Hungary is a primary constituent of the Austro-Hungarian dual monarchy. It borders Romania to the east and Bulgaria and Serbia to the south. Within the dual monarchy, the areas of Austria, Bohemia, Galicia-Lodomiera and Croatia also border Hungary.
Before 1914 the Kingdom of Hungary regarded itself as a Great Power in its own right, as it constituted one half of the powerful Habsburg Dual-Monarchy. Victory in the Weltkrieg bought the Kingdom territorial gains at the expense of Serbia and Romania, but not the dominant position in the East that the Hungarians expected. While its agrarian economy has not fared well in the face of cheap grain from the new Eastern Kingdoms (particularly Ukraine), the political troubles in Austria and the weak Imperial authority under the adolescent Emperor Otto has allowed the Magyars to follow a more independent line.
A Hungarian national army has been formed, and a new strain of aggressive and expansionist nationalism, determined to ‘Magyarise’ the divided peoples of the Balkans, has come to the fore of Hungarian politics. While German meddling in 1927 prevented the Hungarians from cementing their dominant position in the Dual Monarchy, the next Ausgleich renegotiation should be the time when the whole of the Crown Lands of St. Stephen will finally be restored to the Magyar nation.
King of Hungary: His Royal Highness Otto II
Minister-President and Minister of the Interior: K. Darányi de Pusztaszentgyörgyi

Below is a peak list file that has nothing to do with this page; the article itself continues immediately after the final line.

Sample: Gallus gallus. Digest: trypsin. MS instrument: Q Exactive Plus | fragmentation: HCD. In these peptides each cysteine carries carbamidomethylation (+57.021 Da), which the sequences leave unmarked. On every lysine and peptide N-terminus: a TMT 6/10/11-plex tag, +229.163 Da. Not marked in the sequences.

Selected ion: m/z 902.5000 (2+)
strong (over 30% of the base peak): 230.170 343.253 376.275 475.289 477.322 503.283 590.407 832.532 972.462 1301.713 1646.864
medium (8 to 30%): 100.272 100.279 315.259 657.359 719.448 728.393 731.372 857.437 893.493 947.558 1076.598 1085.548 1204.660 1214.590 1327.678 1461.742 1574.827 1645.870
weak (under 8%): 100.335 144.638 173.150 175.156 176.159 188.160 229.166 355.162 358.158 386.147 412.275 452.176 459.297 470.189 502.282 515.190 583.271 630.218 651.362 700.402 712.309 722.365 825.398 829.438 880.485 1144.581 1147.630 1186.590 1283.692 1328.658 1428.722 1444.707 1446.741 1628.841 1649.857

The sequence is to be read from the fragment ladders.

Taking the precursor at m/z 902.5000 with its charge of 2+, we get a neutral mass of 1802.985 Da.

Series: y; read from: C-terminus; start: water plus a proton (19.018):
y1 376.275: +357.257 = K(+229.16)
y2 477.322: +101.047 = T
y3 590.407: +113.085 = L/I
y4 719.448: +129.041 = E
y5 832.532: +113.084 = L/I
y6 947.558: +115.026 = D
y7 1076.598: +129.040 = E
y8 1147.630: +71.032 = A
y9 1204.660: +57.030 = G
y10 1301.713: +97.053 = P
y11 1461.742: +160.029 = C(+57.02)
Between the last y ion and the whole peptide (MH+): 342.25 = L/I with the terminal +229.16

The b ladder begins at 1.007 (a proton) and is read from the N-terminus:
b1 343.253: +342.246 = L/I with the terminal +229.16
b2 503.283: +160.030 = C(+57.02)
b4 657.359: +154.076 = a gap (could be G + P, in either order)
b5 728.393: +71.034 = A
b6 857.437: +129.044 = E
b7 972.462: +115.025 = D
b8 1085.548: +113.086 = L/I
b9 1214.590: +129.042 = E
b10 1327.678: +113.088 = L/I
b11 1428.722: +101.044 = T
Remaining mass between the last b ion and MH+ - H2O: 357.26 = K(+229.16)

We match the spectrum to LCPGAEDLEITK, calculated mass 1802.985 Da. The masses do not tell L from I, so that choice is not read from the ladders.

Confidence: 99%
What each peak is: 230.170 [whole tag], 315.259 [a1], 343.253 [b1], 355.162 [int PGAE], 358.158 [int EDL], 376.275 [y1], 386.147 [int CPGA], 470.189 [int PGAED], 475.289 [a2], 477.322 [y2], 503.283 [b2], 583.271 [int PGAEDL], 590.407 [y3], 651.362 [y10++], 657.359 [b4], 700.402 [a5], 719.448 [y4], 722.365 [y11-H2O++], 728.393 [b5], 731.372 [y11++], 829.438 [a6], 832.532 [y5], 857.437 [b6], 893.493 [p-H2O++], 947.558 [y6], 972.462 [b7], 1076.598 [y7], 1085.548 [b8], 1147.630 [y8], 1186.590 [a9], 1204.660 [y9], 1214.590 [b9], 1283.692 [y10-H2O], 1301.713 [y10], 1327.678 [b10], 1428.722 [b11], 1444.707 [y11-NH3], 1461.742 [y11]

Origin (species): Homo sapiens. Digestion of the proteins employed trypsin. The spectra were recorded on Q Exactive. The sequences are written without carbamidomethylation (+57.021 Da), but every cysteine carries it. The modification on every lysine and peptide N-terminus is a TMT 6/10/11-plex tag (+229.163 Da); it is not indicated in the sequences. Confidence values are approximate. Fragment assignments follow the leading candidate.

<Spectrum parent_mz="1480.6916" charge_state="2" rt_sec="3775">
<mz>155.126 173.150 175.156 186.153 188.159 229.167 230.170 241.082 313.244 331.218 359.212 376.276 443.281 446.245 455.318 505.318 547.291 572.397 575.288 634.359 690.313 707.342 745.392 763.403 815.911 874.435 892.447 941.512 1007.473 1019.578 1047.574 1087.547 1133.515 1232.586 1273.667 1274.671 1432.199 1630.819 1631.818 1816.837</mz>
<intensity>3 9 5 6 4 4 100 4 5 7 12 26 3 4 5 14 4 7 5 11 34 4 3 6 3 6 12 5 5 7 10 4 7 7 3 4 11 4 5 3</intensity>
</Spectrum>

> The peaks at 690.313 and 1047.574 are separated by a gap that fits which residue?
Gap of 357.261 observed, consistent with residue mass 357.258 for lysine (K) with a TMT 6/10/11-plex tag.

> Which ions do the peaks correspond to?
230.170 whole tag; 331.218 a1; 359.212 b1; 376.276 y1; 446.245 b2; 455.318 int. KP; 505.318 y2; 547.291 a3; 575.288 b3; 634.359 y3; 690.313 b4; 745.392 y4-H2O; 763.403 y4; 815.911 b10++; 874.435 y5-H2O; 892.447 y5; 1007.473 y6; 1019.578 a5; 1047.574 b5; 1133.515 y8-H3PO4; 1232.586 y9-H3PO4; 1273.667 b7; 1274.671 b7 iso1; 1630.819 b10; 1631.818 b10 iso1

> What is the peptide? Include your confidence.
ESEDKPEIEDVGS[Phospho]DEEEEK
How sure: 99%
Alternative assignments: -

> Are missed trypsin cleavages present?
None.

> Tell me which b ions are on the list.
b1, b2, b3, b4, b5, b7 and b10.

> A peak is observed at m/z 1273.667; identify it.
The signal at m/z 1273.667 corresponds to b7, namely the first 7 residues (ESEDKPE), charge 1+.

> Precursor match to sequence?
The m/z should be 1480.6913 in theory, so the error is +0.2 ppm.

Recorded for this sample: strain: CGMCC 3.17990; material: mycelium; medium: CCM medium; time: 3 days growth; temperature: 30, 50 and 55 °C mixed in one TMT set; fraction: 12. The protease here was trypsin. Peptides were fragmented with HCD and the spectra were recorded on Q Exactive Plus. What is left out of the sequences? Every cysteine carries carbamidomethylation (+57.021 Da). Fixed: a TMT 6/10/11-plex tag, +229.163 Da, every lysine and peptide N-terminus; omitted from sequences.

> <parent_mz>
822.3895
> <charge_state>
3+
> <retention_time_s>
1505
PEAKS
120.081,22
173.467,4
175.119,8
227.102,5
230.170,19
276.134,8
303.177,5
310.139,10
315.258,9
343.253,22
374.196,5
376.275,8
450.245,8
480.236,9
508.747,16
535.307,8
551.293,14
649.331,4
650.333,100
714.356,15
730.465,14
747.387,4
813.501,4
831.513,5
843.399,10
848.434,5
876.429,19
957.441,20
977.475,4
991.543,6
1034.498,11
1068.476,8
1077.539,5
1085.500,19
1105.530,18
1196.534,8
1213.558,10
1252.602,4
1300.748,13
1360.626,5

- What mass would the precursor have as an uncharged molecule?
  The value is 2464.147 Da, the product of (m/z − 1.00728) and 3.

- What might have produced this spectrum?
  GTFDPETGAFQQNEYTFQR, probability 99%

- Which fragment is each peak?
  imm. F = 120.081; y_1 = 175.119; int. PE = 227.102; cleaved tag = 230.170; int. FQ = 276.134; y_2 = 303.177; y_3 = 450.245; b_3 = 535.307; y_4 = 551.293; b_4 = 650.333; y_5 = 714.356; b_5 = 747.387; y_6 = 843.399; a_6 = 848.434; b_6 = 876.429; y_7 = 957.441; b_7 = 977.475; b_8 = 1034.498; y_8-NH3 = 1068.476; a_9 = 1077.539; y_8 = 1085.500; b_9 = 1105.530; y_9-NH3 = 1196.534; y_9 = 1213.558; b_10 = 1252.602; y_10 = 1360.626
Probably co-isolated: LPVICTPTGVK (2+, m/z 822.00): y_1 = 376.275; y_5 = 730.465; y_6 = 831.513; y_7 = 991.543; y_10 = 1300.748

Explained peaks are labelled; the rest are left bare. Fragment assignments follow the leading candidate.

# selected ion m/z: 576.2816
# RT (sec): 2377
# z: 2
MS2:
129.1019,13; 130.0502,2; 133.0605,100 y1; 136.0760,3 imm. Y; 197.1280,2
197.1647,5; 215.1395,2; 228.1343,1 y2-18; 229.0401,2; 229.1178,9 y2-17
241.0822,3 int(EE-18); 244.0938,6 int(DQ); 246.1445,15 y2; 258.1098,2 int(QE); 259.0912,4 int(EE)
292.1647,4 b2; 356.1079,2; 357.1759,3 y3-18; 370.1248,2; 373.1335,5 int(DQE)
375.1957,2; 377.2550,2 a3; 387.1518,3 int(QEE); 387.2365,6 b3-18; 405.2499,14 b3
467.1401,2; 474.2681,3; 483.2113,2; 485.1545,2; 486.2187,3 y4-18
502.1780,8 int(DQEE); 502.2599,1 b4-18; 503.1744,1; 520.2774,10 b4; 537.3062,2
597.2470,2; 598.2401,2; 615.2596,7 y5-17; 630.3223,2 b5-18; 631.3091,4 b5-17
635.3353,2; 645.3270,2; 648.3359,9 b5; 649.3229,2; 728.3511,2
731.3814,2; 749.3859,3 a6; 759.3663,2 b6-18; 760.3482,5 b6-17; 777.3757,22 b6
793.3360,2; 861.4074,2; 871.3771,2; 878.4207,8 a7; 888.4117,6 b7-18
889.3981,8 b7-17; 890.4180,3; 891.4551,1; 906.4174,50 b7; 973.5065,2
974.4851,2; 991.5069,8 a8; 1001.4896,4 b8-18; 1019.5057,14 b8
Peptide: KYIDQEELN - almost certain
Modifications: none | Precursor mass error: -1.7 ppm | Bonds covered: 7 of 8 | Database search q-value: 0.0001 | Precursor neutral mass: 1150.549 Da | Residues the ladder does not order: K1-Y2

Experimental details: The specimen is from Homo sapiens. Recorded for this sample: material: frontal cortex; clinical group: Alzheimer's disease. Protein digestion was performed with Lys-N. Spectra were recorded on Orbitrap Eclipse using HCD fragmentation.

Minister for Foreign Affairs: Endre Bajcsy-Zsilinszky
Minister for Finance: Lajos Reményi-Schneller
Director of Military Intelligence: Gyula Gömbös de Jakfa
Chief of General Staff of the Hungarian Army: Karoly Barthá von Dálnokfalva
Commander-in-Chief of the Hungarian Landwehr: Béla Miklós de Dalnók
Commander-in-Chief of the Hungarian branch of the Kaiserliche und Königliche Kriegsmarine: Miklós Horthy de Nagybánya
Commander-in-Chief of the Hungarian branch of the Kaiserliche und Königliche Luftfahrtruppen: Kálmán Ternegg-Ratz
The transleithaian part of the Austro-Hungarian Army is called Honvédség, and referred to as Royal Hungarian (German: "königlich ungarisch"; Hungarian: "Magyar Királyi"). The Honvédség became a specifically Hungarian Army within the Austro-Hungarian Empire. The term Honvédség is the name of the Hungarian military since 1848 referring to its purpose ("Hon" meaning "homeland" and "véd" meaning "defender" or "defence" thence "Honvéd" meaning "Homeland Defence").
The Hungarian Honvédség gradually increased its size since the end of the Weltkrieg and now consist of eight well-trained divisions of infantry. An even greater expansion of the army is expected in the following years.
The Navy and the Air Force of Austria-Hungary lie on the shoulders of Austria. Hungary only has a small squadron of interceptors.
Very good relations with Austria, Croatia, Galicia-Lodomiera and Germany.
Friendly relations with Bohemia, Bosnia and the Ottoman Empire.
Unfriendly relations with Ukraine, Poland, Serbia and Romania.